The classic iteration of Amazon’s AWS Elastic Computing, or EC2, product is being retired just as EC2 reaches its 15th birthday. Hosting the party, theCUBE, SiliconANGLE Media’s livestreaming studio, thought that the best way to celebrate would be to delve into just how the groundbreaking EC2 changed the face of computing all those pre-cloud years ago; and now, with the original product deprecating, just what themes Amazon is embracing to replace the iteration and evolve.
Multiple interviews with in-house experts took place. If you missed any of them, here’s a look at insights and disclosures that pertain to this now-veteran, resizable cloud-compute web service. (* Disclosure below.)
1. EC2 was a precursor to modernization and digitalization
Before EC2 cloud computing was so unusual, particularly in the public sector, that Amazon’s initial efforts in developing the product was overwhelmingly about education — and not just getting customers to understand it, but internally, too.
“The first questions [then] were: ‘What is the cloud?’ and ‘Doesn’t Amazon sell books?’” said Sandy Carter, vice president of worldwide public sector partners and programs at Amazon Web Services Inc.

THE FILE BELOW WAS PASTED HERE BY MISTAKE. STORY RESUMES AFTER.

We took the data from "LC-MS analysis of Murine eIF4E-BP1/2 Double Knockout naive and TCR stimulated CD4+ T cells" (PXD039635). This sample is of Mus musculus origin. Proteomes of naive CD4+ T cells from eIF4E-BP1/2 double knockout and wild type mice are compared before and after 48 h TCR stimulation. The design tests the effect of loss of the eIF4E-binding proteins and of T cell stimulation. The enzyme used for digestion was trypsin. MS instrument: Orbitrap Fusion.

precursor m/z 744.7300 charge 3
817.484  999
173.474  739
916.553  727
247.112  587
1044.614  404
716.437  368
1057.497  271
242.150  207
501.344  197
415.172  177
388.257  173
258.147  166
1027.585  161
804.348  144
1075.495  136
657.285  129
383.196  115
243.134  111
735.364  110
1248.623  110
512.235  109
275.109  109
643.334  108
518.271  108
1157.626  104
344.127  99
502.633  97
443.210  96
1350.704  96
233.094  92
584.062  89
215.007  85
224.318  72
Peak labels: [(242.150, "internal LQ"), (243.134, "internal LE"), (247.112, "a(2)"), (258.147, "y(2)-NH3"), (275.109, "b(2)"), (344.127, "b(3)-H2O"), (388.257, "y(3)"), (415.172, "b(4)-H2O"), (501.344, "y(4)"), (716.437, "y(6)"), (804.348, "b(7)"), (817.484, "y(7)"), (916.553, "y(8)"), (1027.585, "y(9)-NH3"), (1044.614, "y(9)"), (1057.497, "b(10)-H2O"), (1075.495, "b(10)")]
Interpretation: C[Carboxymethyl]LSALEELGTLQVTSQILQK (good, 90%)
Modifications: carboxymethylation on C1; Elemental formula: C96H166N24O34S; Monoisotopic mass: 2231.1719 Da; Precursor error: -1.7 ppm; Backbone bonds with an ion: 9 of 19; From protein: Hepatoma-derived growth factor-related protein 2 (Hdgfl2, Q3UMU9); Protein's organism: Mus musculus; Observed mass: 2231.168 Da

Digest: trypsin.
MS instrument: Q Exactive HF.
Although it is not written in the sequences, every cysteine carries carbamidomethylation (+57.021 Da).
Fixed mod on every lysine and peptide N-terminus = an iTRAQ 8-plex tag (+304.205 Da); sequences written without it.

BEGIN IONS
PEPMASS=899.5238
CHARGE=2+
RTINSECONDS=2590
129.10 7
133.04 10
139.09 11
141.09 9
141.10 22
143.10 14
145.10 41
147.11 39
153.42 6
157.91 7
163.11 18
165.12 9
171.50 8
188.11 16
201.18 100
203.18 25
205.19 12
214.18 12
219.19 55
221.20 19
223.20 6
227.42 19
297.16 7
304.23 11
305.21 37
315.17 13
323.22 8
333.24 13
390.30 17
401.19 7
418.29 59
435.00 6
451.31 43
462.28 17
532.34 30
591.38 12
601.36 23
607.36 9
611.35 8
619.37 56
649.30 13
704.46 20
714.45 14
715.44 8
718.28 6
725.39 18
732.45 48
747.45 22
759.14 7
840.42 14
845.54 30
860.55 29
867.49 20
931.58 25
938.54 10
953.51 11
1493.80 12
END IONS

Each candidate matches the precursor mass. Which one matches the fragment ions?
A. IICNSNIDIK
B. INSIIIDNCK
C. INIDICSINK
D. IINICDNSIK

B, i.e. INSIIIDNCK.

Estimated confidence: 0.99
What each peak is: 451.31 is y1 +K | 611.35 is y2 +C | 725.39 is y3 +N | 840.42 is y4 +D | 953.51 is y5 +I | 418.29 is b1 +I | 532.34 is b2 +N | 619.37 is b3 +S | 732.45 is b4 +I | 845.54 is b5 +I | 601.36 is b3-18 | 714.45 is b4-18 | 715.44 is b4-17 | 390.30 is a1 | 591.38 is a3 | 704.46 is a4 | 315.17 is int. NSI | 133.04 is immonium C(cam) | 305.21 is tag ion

A million visitors an hour to a government website during a stimulus funding program using EC2 was one of the initial success stories. “That was amazing,” Carter recalled.
Financial broker-regulator FINRA’s whopping hundred-billion financial transactions are examples of scaling that’s taken place since then. That’s joined by data-in-space and a product called Ground Station, an as-a-service satellite communications and data environment with pay-per-antenna-time pricing.
2. Custom processors are rolling
It has been performance improvements generated by Amazon’s custom chip Graviton aimed at parallel execution that has been another celebratory element of AWS’ birthday.